It could have been a classic Monty Python skit, but it wasn’t. Give away all your best content on the Internet and raise real sales by 23,000 percent! Not even John Cleese could have written anything that unbelievably absurd.
While Anderson — the author of the 2006 bestseller The Long Tail who moonlights as the editor-in-chief of the Condé Nast–owned, San Francisco–based Wired magazine — might not be quite as funny as Cleese, his Free is an accessible and highly entertaining riff on the conundrums of today’s digital economy. According to Anderson, “Freeconomics” is enabled by digital technology, which “nearly” halves the cost of computer processors, Internet bandwidth, and online storage, thereby cramming down the price of distributing online content closer and closer to zero.
This zero cost of distributing digital content is, Anderson argues in Free, the core principle of the 21st-century “radical” economy. The 20th-century industrial market of “atoms” is replaced by the informational market of “bits.” Digital information — such as Monty Python videos on YouTube — is infinitely abundant and, therefore, will inevitably be free. But Anderson, an Anglo-American economics journalist who earned his spurs in the dismal science at the dismally realistic Economist magazine, is no misty-eyed, end-of-history style cornucopian. He acknowledges that this digital abundancy creates valuable new scarcities in the 21st century, primarily those of attention and reputation, the two gold standards of the digital age.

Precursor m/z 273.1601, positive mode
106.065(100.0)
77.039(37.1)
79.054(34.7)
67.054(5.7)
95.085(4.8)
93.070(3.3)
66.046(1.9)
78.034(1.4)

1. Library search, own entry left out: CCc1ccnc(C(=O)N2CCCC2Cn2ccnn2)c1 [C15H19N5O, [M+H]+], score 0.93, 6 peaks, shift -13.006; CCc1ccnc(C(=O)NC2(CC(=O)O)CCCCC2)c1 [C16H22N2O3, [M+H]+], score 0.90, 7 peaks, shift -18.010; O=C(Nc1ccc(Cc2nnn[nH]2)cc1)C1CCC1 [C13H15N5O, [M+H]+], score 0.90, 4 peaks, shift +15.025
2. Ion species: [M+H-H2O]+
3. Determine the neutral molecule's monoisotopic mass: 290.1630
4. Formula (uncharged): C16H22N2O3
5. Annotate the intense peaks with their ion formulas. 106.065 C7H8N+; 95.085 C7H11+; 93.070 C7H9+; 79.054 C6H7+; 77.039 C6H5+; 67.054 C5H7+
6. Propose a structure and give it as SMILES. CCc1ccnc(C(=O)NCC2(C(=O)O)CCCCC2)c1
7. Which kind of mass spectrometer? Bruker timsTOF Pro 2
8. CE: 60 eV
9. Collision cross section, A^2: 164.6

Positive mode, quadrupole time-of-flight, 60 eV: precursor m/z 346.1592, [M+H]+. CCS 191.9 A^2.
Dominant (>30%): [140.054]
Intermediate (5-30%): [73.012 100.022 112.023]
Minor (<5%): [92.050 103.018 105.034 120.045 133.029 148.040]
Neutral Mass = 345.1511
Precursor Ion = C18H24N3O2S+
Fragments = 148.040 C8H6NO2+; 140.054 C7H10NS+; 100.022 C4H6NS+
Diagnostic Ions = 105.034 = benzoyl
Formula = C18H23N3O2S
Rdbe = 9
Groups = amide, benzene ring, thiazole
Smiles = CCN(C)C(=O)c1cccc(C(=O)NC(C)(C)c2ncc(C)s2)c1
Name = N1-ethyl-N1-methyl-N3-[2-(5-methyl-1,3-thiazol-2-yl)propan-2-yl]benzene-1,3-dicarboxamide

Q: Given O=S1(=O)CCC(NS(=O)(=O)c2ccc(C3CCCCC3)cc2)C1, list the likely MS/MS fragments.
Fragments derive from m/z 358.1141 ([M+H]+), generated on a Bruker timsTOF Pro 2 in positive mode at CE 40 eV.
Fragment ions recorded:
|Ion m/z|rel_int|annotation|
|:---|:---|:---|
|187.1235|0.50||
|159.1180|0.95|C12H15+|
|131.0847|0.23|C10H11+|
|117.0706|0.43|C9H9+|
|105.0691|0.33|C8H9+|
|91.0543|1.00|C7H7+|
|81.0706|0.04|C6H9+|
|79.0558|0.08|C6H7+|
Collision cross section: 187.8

The most radical implication of Anderson’s theory is the commodification of all-things-digital and the revaluation of all-things-physical in the 21st century. Thus, using his own creative self as an example of his theory, Anderson explains that while he’s perfectly happy to give away copies of Free online because it costs him nothing to store or distribute, the increasing scarcity of his time drives up the price of his live speeches, thereby enabling him, he confesses, to save enough money to send all five of his kids to college.